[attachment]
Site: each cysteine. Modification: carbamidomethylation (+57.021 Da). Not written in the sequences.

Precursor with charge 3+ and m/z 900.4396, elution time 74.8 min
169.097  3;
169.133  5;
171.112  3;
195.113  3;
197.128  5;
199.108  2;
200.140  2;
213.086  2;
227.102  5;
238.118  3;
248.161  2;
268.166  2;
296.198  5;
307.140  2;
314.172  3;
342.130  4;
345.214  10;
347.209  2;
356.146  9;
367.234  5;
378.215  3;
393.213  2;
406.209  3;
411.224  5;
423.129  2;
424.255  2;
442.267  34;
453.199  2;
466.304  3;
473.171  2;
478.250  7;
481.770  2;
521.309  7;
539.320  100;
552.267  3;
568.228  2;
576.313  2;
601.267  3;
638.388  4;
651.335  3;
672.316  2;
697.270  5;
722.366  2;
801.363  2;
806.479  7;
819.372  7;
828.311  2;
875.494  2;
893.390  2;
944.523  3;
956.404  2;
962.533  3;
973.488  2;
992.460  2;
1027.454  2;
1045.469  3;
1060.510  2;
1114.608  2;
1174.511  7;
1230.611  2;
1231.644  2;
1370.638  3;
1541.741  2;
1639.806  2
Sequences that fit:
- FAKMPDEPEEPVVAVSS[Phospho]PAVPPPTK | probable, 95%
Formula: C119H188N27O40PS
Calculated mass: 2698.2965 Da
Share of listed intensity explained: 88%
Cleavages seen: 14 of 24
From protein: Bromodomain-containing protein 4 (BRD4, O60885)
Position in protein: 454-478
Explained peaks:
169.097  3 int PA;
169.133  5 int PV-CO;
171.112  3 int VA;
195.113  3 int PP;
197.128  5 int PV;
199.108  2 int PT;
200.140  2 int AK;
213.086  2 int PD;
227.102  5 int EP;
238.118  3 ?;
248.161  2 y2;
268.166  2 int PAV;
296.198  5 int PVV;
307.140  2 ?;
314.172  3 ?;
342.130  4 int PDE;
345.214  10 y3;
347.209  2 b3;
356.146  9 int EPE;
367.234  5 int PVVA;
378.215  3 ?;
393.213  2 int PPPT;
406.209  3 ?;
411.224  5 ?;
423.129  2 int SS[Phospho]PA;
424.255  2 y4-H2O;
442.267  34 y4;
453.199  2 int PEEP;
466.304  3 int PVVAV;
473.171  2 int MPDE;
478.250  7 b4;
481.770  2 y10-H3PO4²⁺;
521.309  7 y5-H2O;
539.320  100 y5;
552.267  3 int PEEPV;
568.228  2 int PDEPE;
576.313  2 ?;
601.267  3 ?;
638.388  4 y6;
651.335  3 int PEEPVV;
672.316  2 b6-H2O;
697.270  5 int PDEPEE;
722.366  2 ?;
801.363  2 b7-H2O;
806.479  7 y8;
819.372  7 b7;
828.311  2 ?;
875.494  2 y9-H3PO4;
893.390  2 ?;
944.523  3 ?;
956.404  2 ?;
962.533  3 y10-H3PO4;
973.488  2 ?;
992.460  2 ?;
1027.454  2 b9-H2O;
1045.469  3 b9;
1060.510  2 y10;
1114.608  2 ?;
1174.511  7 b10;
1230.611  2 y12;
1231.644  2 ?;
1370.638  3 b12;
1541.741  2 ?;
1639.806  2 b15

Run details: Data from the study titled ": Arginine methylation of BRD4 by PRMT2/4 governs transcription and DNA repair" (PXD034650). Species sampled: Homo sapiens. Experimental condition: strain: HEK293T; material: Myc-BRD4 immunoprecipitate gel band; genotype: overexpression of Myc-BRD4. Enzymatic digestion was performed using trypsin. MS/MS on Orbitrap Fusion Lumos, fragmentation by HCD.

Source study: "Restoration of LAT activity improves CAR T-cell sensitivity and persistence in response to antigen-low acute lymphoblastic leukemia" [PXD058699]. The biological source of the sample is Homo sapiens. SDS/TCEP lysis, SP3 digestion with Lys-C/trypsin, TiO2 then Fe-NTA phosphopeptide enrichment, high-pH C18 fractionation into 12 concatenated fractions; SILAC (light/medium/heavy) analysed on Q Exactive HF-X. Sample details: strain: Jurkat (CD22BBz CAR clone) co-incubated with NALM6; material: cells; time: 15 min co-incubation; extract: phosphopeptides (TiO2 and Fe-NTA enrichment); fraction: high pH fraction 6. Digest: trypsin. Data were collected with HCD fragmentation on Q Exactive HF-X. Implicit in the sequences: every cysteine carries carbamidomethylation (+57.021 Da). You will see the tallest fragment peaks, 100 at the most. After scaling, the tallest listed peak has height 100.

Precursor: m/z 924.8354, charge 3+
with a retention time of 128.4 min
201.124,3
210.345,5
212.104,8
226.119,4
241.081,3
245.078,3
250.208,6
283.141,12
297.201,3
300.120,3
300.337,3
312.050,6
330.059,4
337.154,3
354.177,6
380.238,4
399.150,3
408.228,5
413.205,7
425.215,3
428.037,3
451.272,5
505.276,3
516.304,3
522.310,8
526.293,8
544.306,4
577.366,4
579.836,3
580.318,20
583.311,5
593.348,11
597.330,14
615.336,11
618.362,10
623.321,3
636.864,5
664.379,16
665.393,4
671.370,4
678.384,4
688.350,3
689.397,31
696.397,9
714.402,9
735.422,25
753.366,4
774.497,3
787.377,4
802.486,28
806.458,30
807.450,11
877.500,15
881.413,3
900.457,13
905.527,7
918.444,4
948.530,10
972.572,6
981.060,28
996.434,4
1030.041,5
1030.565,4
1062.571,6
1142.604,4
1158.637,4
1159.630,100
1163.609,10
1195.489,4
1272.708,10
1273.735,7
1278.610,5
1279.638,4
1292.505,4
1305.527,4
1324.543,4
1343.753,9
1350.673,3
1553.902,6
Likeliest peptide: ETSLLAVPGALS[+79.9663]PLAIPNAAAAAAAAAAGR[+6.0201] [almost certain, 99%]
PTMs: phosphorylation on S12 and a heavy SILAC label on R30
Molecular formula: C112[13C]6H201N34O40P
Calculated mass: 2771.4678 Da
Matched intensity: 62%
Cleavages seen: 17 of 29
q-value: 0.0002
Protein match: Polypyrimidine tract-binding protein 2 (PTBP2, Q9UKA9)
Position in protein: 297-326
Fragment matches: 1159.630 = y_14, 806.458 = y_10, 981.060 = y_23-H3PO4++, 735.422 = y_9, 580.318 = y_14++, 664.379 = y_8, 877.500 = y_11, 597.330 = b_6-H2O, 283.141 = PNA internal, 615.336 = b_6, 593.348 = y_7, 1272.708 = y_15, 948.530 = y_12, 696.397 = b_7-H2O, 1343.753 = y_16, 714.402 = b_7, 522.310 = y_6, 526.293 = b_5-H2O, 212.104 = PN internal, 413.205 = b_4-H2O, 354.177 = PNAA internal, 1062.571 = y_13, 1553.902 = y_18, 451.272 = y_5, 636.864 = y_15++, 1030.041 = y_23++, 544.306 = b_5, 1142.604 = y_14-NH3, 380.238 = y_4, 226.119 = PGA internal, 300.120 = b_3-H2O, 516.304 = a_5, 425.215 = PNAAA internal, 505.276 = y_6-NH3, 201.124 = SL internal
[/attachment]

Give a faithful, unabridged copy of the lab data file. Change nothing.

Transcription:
Site: each cysteine. Modification: carbamidomethylation (+57.021 Da). Not written in the sequences.

Precursor with charge 3+ and m/z 900.4396, elution time 74.8 min
169.097  3;
169.133  5;
171.112  3;
195.113  3;
197.128  5;
199.108  2;
200.140  2;
213.086  2;
227.102  5;
238.118  3;
248.161  2;
268.166  2;
296.198  5;
307.140  2;
314.172  3;
342.130  4;
345.214  10;
347.209  2;
356.146  9;
367.234  5;
378.215  3;
393.213  2;
406.209  3;
411.224  5;
423.129  2;
424.255  2;
442.267  34;
453.199  2;
466.304  3;
473.171  2;
478.250  7;
481.770  2;
521.309  7;
539.320  100;
552.267  3;
568.228  2;
576.313  2;
601.267  3;
638.388  4;
651.335  3;
672.316  2;
697.270  5;
722.366  2;
801.363  2;
806.479  7;
819.372  7;
828.311  2;
875.494  2;
893.390  2;
944.523  3;
956.404  2;
962.533  3;
973.488  2;
992.460  2;
1027.454  2;
1045.469  3;
1060.510  2;
1114.608  2;
1174.511  7;
1230.611  2;
1231.644  2;
1370.638  3;
1541.741  2;
1639.806  2
Sequences that fit:
- FAKMPDEPEEPVVAVSS[Phospho]PAVPPPTK | probable, 95%
Formula: C119H188N27O40PS
Calculated mass: 2698.2965 Da
Share of listed intensity explained: 88%
Cleavages seen: 14 of 24
From protein: Bromodomain-containing protein 4 (BRD4, O60885)
Position in protein: 454-478
Explained peaks:
169.097  3 int PA;
169.133  5 int PV-CO;
171.112  3 int VA;
195.113  3 int PP;
197.128  5 int PV;
199.108  2 int PT;
200.140  2 int AK;
213.086  2 int PD;
227.102  5 int EP;
238.118  3 ?;
248.161  2 y2;
268.166  2 int PAV;
296.198  5 int PVV;
307.140  2 ?;
314.172  3 ?;
342.130  4 int PDE;
345.214  10 y3;
347.209  2 b3;
356.146  9 int EPE;
367.234  5 int PVVA;
378.215  3 ?;
393.213  2 int PPPT;
406.209  3 ?;
411.224  5 ?;
423.129  2 int SS[Phospho]PA;
424.255  2 y4-H2O;
442.267  34 y4;
453.199  2 int PEEP;
466.304  3 int PVVAV;
473.171  2 int MPDE;
478.250  7 b4;
481.770  2 y10-H3PO4²⁺;
521.309  7 y5-H2O;
539.320  100 y5;
552.267  3 int PEEPV;
568.228  2 int PDEPE;
576.313  2 ?;
601.267  3 ?;
638.388  4 y6;
651.335  3 int PEEPVV;
672.316  2 b6-H2O;
697.270  5 int PDEPEE;
722.366  2 ?;
801.363  2 b7-H2O;
806.479  7 y8;
819.372  7 b7;
828.311  2 ?;
875.494  2 y9-H3PO4;
893.390  2 ?;
944.523  3 ?;
956.404  2 ?;
962.533  3 y10-H3PO4;
973.488  2 ?;
992.460  2 ?;
1027.454  2 b9-H2O;
1045.469  3 b9;
1060.510  2 y10;
1114.608  2 ?;
1174.511  7 b10;
1230.611  2 y12;
1231.644  2 ?;
1370.638  3 b12;
1541.741  2 ?;
1639.806  2 b15

Run details: Data from the study titled ": Arginine methylation of BRD4 by PRMT2/4 governs transcription and DNA repair" (PXD034650). Species sampled: Homo sapiens. Experimental condition: strain: HEK293T; material: Myc-BRD4 immunoprecipitate gel band; genotype: overexpression of Myc-BRD4. Enzymatic digestion was performed using trypsin. MS/MS on Orbitrap Fusion Lumos, fragmentation by HCD.

Source study: "Restoration of LAT activity improves CAR T-cell sensitivity and persistence in response to antigen-low acute lymphoblastic leukemia" [PXD058699]. The biological source of the sample is Homo sapiens. SDS/TCEP lysis, SP3 digestion with Lys-C/trypsin, TiO2 then Fe-NTA phosphopeptide enrichment, high-pH C18 fractionation into 12 concatenated fractions; SILAC (light/medium/heavy) analysed on Q Exactive HF-X. Sample details: strain: Jurkat (CD22BBz CAR clone) co-incubated with NALM6; material: cells; time: 15 min co-incubation; extract: phosphopeptides (TiO2 and Fe-NTA enrichment); fraction: high pH fraction 6. Digest: trypsin. Data were collected with HCD fragmentation on Q Exactive HF-X. Implicit in the sequences: every cysteine carries carbamidomethylation (+57.021 Da). You will see the tallest fragment peaks, 100 at the most. After scaling, the tallest listed peak has height 100.

Precursor: m/z 924.8354, charge 3+
with a retention time of 128.4 min
201.124,3
210.345,5
212.104,8
226.119,4
241.081,3
245.078,3
250.208,6
283.141,12
297.201,3
300.120,3
300.337,3
312.050,6
330.059,4
337.154,3
354.177,6
380.238,4
399.150,3
408.228,5
413.205,7
425.215,3
428.037,3
451.272,5
505.276,3
516.304,3
522.310,8
526.293,8
544.306,4
577.366,4
579.836,3
580.318,20
583.311,5
593.348,11
597.330,14
615.336,11
618.362,10
623.321,3
636.864,5
664.379,16
665.393,4
671.370,4
678.384,4
688.350,3
689.397,31
696.397,9
714.402,9
735.422,25
753.366,4
774.497,3
787.377,4
802.486,28
806.458,30
807.450,11
877.500,15
881.413,3
900.457,13
905.527,7
918.444,4
948.530,10
972.572,6
981.060,28
996.434,4
1030.041,5
1030.565,4
1062.571,6
1142.604,4
1158.637,4
1159.630,100
1163.609,10
1195.489,4
1272.708,10
1273.735,7
1278.610,5
1279.638,4
1292.505,4
1305.527,4
1324.543,4
1343.753,9
1350.673,3
1553.902,6
Likeliest peptide: ETSLLAVPGALS[+79.9663]PLAIPNAAAAAAAAAAGR[+6.0201] [almost certain, 99%]
PTMs: phosphorylation on S12 and a heavy SILAC label on R30
Molecular formula: C112[13C]6H201N34O40P
Calculated mass: 2771.4678 Da
Matched intensity: 62%
Cleavages seen: 17 of 29
q-value: 0.0002
Protein match: Polypyrimidine tract-binding protein 2 (PTBP2, Q9UKA9)
Position in protein: 297-326
Fragment matches: 1159.630 = y_14, 806.458 = y_10, 981.060 = y_23-H3PO4++, 735.422 = y_9, 580.318 = y_14++, 664.379 = y_8, 877.500 = y_11, 597.330 = b_6-H2O, 283.141 = PNA internal, 615.336 = b_6, 593.348 = y_7, 1272.708 = y_15, 948.530 = y_12, 696.397 = b_7-H2O, 1343.753 = y_16, 714.402 = b_7, 522.310 = y_6, 526.293 = b_5-H2O, 212.104 = PN internal, 413.205 = b_4-H2O, 354.177 = PNAA internal, 1062.571 = y_13, 1553.902 = y_18, 451.272 = y_5, 636.864 = y_15++, 1030.041 = y_23++, 544.306 = b_5, 1142.604 = y_14-NH3, 380.238 = y_4, 226.119 = PGA internal, 300.120 = b_3-H2O, 516.304 = a_5, 425.215 = PNAAA internal, 505.276 = y_6-NH3, 201.124 = SL internal